Stan Stanfield is my Great-Grandfather. He fought in several of the battles in World War One. Sidney George Stanfield (Stan) was born in Tinui, a small town near Masterton in 1900. He worked as a farmhand before he sailed off to war at age 15 in 1916. He fought in France and Belgium. When he came home from war he was still 2 years under the age limit of how old you had to be to go to war. Stan was just a just a young boy who lived on a farm in New Zealand who was keen to go to war. He gave in a fake age so that he could go. To young boys war was seen as an adventure. When those young boys came back New Zealand after the war as young men they had a completely different perspective on the war. I never met Stan but on the internet I found some old interviews that he had answered about the war.
About the misery of the war.
“I felt that the war was never going to end. It was going to go on forever. I felt that I would never see the end of the war, that it was not possible. I felt it was not possible that I would survive the war … I can remember feeling at times that I’d be quite happy to engage in any sort of slavery at all if I could be taken away from this, what, misery. Misery.”
Wounded men at Passchendaele
“There was one place at Passchendaele … where we heard a man crying at night out in front and went out and we couldn’t find him and we heard him crying part of the next day. Calling, you know, calling, sort of crying, not screaming or anything, crying out. We just knew there was a wounded man lying down under something you see. We never found that man. That's the only thing that's stuck in my memory. The others, I’ve seen them lay gasping and panting and scratching up the dirt with their fingernails on their face and all crawling around semi-delirious and all sorts of things.”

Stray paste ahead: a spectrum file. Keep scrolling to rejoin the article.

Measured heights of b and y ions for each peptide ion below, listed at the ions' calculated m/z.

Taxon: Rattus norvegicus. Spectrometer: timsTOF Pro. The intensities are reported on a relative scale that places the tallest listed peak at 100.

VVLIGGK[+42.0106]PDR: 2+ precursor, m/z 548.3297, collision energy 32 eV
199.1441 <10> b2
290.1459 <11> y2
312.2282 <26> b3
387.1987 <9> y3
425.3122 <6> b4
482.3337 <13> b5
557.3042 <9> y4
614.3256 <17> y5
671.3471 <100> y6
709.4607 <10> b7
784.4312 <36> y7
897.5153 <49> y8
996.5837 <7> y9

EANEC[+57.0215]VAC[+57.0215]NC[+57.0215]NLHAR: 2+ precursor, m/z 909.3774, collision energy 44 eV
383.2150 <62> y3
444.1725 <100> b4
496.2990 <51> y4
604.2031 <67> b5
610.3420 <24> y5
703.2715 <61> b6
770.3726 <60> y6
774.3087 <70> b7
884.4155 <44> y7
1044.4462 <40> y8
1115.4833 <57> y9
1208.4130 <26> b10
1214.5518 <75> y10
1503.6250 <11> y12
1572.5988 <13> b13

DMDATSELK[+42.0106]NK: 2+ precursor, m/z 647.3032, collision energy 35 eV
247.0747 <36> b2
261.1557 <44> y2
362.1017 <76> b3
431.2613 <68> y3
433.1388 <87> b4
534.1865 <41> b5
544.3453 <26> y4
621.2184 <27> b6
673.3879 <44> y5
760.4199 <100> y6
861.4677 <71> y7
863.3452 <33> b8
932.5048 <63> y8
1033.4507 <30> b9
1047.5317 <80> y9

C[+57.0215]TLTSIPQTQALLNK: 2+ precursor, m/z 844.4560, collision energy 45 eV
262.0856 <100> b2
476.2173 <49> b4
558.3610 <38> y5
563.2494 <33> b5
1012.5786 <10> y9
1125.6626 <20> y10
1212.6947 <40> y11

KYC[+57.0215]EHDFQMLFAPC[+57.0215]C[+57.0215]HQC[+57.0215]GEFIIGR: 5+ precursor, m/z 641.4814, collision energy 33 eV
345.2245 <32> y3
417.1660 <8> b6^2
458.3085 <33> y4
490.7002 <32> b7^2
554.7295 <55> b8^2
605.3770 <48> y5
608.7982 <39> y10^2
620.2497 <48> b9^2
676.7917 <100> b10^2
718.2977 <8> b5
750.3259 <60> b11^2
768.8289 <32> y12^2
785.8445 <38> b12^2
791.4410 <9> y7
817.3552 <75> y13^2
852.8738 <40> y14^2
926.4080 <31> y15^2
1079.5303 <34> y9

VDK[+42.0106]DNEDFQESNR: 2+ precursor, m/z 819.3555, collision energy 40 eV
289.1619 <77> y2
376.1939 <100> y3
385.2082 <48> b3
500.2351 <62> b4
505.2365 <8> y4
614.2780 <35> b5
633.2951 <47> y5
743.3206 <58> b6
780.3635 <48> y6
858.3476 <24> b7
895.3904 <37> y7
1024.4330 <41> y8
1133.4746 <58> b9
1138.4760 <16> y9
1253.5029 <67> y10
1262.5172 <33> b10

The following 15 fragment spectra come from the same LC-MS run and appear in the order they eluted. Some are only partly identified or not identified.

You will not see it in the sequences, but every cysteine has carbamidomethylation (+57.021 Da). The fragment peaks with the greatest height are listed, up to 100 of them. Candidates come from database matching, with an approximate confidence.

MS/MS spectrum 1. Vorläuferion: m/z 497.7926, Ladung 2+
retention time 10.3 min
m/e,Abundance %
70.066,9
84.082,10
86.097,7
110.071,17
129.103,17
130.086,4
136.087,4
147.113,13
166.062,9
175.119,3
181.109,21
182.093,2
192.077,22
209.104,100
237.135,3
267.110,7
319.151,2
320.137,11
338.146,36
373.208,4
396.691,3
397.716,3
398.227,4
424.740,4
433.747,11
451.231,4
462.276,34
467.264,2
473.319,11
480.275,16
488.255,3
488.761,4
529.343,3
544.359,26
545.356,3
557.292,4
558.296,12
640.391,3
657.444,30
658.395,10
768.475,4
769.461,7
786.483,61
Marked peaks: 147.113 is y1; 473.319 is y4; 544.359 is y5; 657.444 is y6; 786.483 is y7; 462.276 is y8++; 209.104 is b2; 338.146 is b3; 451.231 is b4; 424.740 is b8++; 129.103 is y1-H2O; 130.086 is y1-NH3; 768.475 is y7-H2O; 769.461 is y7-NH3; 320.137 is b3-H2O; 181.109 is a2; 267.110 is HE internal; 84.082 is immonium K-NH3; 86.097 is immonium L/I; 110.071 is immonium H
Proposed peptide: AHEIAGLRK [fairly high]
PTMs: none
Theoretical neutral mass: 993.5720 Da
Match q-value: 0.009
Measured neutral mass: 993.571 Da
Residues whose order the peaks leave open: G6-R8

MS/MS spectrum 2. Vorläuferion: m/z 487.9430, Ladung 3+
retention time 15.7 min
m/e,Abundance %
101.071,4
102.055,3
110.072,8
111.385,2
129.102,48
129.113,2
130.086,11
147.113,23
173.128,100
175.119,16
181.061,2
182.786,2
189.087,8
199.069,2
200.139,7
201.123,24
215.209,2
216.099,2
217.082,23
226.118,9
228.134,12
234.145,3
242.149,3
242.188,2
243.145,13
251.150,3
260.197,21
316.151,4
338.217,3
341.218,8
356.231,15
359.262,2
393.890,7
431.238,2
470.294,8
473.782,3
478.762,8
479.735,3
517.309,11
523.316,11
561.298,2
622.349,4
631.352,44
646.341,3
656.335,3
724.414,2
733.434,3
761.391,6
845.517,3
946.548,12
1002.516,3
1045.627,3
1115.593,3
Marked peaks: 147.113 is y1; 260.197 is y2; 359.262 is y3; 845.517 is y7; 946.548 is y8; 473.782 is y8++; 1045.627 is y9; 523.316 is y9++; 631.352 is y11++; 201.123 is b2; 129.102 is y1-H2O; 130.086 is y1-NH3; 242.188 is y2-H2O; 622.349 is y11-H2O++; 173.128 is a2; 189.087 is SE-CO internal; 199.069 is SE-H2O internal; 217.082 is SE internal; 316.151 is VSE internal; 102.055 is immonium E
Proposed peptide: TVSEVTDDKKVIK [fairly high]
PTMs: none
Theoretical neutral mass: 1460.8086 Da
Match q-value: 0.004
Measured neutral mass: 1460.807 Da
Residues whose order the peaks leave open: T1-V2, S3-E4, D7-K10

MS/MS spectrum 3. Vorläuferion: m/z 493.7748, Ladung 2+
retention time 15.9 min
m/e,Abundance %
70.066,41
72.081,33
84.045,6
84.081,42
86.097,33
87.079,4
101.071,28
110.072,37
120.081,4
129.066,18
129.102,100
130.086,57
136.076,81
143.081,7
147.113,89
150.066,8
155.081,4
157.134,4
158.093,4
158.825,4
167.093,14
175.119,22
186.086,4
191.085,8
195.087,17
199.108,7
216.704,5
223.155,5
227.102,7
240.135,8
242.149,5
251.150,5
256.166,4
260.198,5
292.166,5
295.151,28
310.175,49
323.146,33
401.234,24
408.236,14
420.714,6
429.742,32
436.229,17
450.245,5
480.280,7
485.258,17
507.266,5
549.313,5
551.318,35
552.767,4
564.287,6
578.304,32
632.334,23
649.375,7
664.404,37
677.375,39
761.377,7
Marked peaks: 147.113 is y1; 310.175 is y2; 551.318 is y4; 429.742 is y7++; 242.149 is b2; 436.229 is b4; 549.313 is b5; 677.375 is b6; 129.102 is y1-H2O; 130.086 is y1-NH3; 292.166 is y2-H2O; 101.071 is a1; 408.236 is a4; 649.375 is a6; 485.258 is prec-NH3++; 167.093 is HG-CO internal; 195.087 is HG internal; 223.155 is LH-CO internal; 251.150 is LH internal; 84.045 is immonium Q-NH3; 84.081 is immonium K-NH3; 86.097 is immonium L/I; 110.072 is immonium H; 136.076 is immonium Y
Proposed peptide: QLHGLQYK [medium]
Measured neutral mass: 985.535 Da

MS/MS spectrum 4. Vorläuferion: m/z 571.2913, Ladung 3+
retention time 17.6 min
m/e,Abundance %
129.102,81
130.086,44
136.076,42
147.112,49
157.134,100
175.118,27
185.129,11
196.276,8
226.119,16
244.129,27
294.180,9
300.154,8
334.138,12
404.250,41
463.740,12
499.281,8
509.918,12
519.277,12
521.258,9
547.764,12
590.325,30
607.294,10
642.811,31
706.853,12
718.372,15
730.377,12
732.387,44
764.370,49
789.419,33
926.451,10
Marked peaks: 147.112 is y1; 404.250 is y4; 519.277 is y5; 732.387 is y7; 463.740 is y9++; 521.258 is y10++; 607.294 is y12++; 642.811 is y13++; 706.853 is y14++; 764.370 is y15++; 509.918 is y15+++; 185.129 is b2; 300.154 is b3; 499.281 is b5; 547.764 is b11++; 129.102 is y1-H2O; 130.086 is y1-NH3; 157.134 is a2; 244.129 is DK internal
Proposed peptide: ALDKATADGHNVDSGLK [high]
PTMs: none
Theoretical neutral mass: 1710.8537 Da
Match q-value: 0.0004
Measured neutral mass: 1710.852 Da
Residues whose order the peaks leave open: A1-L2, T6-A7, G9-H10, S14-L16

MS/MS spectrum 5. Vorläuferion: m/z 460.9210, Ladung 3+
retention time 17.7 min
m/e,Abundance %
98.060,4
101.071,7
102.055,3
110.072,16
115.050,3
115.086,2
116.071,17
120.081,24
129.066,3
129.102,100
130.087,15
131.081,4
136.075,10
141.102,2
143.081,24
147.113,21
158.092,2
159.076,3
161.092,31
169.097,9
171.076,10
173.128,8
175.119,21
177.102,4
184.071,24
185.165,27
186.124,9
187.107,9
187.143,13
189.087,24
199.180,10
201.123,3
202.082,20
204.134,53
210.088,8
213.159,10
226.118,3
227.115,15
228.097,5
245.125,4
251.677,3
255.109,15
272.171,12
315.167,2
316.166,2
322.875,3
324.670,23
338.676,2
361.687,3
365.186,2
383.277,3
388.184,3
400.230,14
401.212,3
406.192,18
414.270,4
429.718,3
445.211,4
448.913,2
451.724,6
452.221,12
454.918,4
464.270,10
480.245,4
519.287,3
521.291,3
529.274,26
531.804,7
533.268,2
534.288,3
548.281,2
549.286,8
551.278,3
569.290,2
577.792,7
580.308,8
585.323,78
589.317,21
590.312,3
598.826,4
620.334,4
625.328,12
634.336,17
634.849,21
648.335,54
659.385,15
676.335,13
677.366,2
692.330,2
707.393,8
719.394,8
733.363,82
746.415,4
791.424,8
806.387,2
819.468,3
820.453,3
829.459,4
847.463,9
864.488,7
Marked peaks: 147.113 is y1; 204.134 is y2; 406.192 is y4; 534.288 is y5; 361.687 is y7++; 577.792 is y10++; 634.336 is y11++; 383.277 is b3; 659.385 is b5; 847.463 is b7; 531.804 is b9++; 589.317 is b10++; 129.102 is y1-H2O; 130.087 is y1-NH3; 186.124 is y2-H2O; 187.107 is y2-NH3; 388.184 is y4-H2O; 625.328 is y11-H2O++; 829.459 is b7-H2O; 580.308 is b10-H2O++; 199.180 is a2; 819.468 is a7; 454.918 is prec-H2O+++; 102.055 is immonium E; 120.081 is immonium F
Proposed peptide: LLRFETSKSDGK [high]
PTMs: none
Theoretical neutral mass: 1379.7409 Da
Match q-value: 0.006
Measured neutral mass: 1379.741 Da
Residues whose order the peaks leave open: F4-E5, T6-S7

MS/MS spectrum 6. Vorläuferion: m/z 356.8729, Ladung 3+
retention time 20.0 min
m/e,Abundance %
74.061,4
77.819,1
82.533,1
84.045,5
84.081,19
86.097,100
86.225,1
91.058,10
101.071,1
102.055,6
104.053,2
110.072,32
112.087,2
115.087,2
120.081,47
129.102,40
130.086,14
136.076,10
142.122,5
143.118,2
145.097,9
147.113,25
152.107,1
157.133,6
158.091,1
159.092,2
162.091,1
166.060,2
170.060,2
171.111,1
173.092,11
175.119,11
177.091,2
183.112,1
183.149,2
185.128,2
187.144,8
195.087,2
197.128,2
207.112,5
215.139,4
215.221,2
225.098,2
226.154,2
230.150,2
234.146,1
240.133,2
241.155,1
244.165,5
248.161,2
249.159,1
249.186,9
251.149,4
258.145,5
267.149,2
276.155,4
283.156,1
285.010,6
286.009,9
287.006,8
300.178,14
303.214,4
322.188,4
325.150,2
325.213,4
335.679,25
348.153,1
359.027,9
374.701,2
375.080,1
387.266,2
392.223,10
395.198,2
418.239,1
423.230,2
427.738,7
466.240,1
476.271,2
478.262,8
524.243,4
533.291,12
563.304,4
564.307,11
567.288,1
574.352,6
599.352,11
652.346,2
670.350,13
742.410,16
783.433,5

How men died
“And poor Jim was laying there cuddled up in a heap as men die. Don’t forget we was all young, we didn’t die easy. You don’t die at once, you’re not shot and killed stone dead. You don’t die at once. We were all fit and highly trained and of course we didn’t die easy, you see. You were slow to die and you’d find them huddled up in a heap like kids gone to sleep, you know, cuddled up dead.”
On being a stretcher-bearer at Passchendaele 12–14 October 1917
“It rained and rained and bloody rained, and rained and rained, see. Just like here in the autumn time, when it comes to rain and it was cold. And we were picking them up from a gathering point as a regimental aid post. Well there were hundreds of men laying out, around. You couldn’t get them inside, it was an old German concrete emplacement and you couldn't get them all inside, but the doctors were working inside. And they were just laying around where they’d been dumped by the stretcher-bearers from off the field and at one period I believe there were 600 stretcher cases laying round the place in the wet and cold, just dying there where they were dumped off. They weren’t even laying on stretchers, just lying on the ground with an oil sheet tied over them if anyone thought to do that, or if one of their mates could do it. Just lying there, because the stretchers were used for picking up other men, you see, there couldn’t be a stretcher for every stretcher case. We just carried till you couldn’t carry more. You just went until you couldn’t walk really, you just went until you couldn’t walk.”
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Last modified on Sunday, 06 July 2014 09:23